Godzilla had already fought another monster (“Barugan”) in the previous movie (“Godzilla Raids Again”), but this one is more fondly remembered due to the pairing of two iconic international monsters (this was the “Alien vs. Predator” of its day). It was also the first color Godzilla movie. Contrary to myth (and the Revell model kit), Godzilla is charcoal gray, not green. The reimagined King Kong looks a bit shabby (especially compared to his superior 1933 stop-motion counterpart), but no matter. Despite some pacing lulls, the monster en monster action is lively enough to make it worthwhile. It also opened the door for future colorful mashups with Mothra (Mosura), King Ghidorah, and so many others…
“Invasion of Astro-Monster” (1965).
A Toho-American coproduction (one of several around this time, including “Frankenstein Conquers the World” and “War of the Gargantuas”), and the second Toho flick to star the late Nick Adams (“Rebel Without a Cause”). This was also one of the first multi-monster mashups, with a story involving aliens using the monsters for conquest of the Earth. The aliens’ funky headgear and New Wave sunglasses are a riot. Akira Takarada (the original “Gojira” star) plays Adams’ astronaut partner who journeys with him to the mysterious planet (“Planet X”), hidden behind Jupiter. And yes, this is the one where Godzilla does a victorious shay dance. This is the kind of G-movie you invite friends over for to share a few laughs.
“Destroy All Monsters” (1968).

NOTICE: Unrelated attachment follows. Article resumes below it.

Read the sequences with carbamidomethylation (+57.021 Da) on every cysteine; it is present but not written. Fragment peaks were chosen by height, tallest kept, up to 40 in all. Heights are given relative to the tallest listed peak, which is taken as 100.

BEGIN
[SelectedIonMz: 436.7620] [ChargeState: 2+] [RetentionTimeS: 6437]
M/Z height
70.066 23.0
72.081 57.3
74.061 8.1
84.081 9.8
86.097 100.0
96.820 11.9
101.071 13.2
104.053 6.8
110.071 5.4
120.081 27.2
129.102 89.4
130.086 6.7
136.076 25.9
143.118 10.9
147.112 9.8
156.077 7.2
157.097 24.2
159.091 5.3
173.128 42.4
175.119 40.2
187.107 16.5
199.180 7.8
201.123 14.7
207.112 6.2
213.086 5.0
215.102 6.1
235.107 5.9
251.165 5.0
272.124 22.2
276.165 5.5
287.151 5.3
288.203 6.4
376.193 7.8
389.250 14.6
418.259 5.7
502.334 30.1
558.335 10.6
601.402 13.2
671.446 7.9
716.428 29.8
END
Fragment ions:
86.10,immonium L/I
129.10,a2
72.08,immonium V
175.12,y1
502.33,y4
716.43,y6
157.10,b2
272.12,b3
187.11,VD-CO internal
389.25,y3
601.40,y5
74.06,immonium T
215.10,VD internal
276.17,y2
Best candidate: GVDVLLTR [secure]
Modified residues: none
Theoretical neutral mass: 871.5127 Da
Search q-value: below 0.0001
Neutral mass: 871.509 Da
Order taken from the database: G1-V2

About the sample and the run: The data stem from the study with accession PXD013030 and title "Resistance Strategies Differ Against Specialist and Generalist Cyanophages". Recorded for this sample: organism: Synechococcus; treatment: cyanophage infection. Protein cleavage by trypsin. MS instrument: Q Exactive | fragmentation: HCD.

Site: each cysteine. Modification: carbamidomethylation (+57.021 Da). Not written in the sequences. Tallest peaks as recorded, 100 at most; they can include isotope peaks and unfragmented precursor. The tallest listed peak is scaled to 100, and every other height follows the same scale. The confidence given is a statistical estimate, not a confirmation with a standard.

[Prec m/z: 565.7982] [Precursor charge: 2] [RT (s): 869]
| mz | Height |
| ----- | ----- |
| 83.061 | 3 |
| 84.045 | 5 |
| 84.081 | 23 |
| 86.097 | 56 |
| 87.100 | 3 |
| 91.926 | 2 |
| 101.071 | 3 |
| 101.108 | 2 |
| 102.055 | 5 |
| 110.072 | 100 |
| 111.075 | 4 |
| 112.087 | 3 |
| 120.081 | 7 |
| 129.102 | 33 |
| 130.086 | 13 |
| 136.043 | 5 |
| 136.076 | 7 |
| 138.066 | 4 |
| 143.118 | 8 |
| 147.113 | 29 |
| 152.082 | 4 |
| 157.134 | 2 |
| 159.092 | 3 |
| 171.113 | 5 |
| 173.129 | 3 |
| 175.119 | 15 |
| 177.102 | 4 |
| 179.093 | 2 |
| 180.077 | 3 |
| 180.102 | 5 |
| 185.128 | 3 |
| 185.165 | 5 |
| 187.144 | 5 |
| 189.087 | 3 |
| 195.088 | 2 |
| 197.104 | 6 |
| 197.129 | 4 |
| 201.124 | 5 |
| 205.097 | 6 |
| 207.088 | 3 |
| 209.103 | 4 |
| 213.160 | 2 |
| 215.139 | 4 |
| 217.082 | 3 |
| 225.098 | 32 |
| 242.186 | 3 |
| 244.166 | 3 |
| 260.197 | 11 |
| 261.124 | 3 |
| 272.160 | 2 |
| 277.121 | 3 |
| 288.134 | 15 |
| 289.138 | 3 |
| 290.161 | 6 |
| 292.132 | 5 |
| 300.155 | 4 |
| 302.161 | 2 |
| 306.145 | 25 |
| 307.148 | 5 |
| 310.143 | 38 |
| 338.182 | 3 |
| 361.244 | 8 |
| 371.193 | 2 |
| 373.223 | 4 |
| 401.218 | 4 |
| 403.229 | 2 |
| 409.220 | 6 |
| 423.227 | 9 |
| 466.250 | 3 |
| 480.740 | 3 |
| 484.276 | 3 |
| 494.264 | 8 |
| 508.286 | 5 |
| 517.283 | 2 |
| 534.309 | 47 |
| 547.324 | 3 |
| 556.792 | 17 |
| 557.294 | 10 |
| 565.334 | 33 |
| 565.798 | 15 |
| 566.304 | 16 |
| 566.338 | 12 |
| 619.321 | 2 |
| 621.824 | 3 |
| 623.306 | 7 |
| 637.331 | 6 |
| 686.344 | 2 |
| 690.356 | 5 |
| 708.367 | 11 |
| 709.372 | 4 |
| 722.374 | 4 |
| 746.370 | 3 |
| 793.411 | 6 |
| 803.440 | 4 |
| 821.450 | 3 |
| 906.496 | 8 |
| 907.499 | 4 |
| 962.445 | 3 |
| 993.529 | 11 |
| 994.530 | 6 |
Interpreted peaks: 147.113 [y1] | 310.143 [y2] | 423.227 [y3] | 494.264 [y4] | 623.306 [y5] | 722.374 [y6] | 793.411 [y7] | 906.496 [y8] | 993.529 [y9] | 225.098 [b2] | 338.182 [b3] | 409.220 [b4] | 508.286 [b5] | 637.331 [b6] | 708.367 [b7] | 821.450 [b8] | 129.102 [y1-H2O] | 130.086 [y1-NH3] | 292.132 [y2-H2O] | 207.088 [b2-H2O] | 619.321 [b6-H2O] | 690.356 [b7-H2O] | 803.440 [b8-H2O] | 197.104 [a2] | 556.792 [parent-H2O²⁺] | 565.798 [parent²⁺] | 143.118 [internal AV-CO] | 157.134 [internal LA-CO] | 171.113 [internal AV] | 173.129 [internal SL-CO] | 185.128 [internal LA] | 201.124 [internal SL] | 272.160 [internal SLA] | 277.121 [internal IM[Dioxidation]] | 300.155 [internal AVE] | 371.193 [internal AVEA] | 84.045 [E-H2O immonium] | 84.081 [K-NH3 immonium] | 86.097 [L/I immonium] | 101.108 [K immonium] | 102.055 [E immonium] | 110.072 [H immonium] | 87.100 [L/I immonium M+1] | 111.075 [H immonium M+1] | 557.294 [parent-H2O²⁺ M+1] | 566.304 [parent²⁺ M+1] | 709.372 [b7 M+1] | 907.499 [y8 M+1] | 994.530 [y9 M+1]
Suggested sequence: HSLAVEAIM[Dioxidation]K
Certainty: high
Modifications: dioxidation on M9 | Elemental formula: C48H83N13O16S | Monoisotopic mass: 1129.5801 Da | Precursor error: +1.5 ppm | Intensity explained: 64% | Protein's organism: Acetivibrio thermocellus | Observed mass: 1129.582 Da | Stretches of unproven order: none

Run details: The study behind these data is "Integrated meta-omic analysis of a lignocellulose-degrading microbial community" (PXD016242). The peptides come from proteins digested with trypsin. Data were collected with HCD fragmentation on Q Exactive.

Arguably the best of the later Showa series, with a colorful assortment of monsters (old & new), a colorful ‘future’ setting of 1999, a moonbase (shades of 1975’s later “Space: 1999”), an alien conspiracy, and the first G-film to feature “Monster Island”, which would return in a few subsequent entries. Several actors from previous G-movies return in new roles as well. “Destroy All Monsters” was the Marvel “Avengers” of the Showa Godzilla movies.
“All Monsters Attack” (1969).
One of the first G-movies I remember seeing as a kid, and a perfect gateway Godzilla for little children. A bullied schoolboy is abducted by gangsters, and dreams of being on Monster Island, where he befriends Godzilla’s similarly bullied son, Miniya. The two of them muster the courage to fight off their bullies, and the boy later escapes. Pure silliness, yes, but it works like a charm on little children. In fact, I once showed it to a friend’s daughter whom I was babysitting at the time, and she just ate it up. Lots of stock footage from previous G-movies make up the bulk of the creature action, but who cares? It works, and kids love it.
“Terror of Mechagodzilla” (1975).
My favorite of the two Showa Mechagodzilla movies, with greater use of Mechagodzilla itself (which was created and used by “Simeon” aliens in the Showa series). Eschewing the silly, lion-esque “King Cesar” monster of the previous movie, the sequel introduces the long-necked bipedal oceanic dinosaur “Titanosaurus.” I remember quite a few misspent hours of my childhood trying to draw Titanosaurus… for some reason, I really loved that design. There are those who prefer the previous “Mechagodzilla” movie, and I can appreciate that choice, but this is my favorite of the two because…well, better monster.
The Heisei series: 1984-1995.
While “Godzilla: 1985” (aka “The Return of Godzilla” & “Godzilla 1984”) was released theatrically when I was in high school, I never found a local showing, thus I wound up seeing it only on television (yet again). Later films in the Heisei series really found their stride, upping their overall action quotients, and eventually culminating in one of the best entries in the entire Godzilla canon.